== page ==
“There is one other anomalous stamping on the vin plate. You will notice just before the engine number entry in a slightly smaller font, "C6" is stamped. This was an internal designator that specified that the car was headed to Canada. I have been told by experts that this also designated that the car had a special purpose as a demonstrator/pre-production show example… The bottom line is the color code. 100 being Mediterranean Blue. I did find original examples of this on the car in a number of places. That's how I was able to get a formula for the color that's back on the car now.”

    “Normal production Tigers also have a body number plate known as a "JAL" tag. These are mounted inboard of the vin tag at the back edge of the scuttle. This car does NOT have a JAL tag as it was not built on the production assembly line. This is confirmed in the ledger. This car was given the designation of P.P.47 (the sister car is P.P.49). if you look on the driver's door jamb near the base you will see the identity plate with this designation. This location for a body tag is unique to this car.”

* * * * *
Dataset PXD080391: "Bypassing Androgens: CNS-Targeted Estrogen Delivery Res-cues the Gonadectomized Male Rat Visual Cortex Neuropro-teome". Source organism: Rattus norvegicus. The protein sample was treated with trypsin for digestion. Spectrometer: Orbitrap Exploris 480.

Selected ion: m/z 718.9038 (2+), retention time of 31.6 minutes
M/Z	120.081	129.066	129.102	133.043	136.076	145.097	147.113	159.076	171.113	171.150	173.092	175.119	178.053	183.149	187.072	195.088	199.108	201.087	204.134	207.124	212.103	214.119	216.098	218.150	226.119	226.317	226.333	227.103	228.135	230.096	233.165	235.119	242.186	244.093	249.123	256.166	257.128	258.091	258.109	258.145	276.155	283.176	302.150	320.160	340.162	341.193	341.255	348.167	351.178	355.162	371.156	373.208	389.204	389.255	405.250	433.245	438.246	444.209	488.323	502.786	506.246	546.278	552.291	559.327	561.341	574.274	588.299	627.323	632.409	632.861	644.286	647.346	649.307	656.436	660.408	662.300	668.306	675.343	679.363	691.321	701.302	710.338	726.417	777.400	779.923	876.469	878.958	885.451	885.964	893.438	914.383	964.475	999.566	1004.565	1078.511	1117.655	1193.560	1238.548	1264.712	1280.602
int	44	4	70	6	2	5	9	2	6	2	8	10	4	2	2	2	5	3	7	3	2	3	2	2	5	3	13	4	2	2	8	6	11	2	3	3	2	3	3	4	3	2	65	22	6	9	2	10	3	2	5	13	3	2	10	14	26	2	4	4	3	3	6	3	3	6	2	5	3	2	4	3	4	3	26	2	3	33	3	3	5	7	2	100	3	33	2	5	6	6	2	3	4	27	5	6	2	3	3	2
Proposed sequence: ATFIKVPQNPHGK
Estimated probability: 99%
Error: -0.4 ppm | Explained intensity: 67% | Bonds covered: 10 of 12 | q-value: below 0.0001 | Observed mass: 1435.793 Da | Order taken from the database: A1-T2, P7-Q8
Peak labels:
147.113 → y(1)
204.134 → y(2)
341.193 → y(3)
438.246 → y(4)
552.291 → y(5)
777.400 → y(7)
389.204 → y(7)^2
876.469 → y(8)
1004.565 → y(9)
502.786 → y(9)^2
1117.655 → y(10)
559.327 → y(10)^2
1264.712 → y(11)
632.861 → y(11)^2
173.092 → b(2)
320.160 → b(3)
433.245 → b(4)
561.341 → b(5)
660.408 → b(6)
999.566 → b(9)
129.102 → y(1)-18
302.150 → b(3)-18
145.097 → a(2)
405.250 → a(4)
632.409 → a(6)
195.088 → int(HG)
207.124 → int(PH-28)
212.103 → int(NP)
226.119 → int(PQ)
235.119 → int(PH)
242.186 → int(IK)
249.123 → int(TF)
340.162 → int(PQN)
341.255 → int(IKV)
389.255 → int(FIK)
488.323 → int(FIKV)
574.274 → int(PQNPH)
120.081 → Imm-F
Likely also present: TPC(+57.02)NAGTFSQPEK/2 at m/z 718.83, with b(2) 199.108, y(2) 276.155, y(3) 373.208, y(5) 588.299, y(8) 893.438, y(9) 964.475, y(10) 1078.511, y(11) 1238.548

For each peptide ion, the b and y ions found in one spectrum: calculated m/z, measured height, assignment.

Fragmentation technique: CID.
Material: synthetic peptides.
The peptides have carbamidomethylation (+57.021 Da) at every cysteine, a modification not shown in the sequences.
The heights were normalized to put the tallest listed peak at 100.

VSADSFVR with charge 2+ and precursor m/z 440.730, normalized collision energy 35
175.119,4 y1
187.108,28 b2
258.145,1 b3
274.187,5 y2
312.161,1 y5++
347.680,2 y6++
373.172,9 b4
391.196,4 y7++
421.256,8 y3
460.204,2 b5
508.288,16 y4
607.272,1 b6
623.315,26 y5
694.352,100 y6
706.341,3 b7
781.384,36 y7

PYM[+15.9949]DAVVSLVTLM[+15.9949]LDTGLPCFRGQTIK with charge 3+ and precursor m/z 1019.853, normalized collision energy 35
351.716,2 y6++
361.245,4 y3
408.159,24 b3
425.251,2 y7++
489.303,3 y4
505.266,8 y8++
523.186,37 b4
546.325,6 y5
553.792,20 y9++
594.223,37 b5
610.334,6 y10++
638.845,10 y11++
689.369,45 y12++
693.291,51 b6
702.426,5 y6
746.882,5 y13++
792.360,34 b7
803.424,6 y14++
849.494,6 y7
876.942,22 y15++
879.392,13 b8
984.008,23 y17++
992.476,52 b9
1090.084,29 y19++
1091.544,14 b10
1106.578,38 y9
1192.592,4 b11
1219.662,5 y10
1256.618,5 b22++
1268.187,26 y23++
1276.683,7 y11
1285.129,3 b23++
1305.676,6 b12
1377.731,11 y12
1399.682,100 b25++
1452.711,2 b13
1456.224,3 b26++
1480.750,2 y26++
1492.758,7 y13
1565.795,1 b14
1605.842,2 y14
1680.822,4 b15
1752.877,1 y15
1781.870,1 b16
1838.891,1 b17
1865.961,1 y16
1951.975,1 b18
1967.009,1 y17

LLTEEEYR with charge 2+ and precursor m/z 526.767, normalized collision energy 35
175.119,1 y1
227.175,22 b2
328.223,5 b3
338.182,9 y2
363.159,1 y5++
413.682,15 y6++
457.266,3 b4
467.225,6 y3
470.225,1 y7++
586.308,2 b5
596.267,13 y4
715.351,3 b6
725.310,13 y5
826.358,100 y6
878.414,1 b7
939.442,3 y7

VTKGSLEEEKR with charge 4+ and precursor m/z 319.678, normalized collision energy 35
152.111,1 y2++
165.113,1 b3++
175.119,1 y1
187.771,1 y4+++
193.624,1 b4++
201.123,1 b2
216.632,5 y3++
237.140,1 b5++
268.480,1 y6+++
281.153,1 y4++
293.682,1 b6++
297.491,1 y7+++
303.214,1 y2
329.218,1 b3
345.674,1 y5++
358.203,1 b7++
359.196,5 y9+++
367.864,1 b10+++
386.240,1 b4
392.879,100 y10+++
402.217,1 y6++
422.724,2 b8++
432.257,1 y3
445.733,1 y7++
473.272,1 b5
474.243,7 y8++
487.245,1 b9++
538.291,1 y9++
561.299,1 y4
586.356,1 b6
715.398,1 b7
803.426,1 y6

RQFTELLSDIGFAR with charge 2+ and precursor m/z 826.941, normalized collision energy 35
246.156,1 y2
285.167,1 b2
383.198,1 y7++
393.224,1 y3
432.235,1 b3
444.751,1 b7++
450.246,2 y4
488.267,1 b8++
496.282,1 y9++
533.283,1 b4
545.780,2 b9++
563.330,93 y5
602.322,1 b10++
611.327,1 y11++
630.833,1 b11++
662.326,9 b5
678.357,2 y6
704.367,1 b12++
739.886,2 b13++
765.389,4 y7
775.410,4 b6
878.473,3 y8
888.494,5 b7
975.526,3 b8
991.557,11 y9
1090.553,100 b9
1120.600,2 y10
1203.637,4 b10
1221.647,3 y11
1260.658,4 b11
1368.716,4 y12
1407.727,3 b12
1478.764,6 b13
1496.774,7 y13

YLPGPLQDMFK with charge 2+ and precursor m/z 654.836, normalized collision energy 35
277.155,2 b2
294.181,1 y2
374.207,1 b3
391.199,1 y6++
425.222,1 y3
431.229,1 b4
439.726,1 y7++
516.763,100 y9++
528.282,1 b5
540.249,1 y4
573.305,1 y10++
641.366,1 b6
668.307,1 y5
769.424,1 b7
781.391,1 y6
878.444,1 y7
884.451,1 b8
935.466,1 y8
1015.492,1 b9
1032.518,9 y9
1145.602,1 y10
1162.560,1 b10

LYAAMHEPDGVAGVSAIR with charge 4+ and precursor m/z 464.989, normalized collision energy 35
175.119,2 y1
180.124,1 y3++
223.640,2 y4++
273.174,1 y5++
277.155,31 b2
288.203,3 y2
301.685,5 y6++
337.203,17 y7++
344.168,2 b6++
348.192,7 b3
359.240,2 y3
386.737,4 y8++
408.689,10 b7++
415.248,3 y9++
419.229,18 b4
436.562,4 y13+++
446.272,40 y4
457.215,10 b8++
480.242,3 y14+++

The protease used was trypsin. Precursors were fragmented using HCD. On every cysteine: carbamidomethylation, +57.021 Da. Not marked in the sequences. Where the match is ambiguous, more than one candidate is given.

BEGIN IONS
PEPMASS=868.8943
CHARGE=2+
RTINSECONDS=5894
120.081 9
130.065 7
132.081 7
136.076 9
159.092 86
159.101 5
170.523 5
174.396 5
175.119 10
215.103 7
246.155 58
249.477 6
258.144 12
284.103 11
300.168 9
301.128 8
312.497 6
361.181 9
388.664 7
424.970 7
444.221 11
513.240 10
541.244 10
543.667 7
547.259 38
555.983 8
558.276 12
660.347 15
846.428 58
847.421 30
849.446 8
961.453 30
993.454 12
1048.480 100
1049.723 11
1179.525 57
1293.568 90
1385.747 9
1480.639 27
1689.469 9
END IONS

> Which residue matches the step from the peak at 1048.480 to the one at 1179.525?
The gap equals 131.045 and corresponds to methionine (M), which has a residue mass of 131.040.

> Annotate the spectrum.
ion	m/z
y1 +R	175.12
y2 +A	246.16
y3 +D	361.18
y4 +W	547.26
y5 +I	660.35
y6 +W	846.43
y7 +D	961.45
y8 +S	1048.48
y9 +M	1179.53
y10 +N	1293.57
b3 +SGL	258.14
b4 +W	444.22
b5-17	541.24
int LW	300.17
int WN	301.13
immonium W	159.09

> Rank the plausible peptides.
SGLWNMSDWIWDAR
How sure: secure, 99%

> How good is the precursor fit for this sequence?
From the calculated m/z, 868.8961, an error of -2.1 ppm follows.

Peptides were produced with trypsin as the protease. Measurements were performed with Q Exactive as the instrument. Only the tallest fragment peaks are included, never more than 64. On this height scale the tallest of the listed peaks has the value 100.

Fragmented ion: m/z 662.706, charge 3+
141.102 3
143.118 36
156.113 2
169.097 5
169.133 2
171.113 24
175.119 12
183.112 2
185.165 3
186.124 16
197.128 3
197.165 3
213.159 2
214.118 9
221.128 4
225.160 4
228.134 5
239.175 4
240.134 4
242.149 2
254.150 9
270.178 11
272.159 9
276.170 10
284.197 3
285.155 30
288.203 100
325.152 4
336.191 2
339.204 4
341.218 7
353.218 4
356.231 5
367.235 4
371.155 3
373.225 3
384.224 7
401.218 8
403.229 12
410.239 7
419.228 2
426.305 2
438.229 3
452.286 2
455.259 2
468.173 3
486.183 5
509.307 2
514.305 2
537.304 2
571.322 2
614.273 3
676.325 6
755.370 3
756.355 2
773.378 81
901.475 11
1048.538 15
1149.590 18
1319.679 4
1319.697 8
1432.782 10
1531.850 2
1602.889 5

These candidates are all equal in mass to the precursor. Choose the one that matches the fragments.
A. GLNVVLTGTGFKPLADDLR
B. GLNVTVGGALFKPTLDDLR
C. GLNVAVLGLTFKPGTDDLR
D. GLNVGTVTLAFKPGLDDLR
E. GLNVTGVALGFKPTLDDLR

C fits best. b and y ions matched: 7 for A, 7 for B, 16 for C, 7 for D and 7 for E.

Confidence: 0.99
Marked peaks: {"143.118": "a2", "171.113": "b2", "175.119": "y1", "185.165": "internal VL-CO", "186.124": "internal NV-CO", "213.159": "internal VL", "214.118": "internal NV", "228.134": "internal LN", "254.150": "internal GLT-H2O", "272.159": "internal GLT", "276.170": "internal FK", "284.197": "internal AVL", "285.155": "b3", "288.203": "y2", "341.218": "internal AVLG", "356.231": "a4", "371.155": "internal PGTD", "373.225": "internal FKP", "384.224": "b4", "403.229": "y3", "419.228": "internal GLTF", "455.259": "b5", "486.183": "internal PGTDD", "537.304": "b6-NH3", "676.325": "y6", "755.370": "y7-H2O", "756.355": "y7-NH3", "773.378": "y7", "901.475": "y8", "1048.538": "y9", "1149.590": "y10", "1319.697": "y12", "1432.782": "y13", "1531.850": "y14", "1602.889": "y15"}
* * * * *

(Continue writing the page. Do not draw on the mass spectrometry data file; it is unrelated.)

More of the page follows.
“The hardtop that comes with the car is an original factory hardtop. However, it's not original to the car. This car most probably was not delivered with one. It is a nice option to have though. Restored factory hardtops are worth $5K or more. On normal Tigers, they were ALWAYS black. Alpines could have color matched hardtops. Factory rally Tigers often had white hardtops.”

    As you can see by the care and details that went into the restoration of this example, the end results are stunning. This is not an over-restored car, but rather restored to as the day it was delivered new from the factory. Details such as the correct paint shade to the exact matching of materials and everything in between are evident.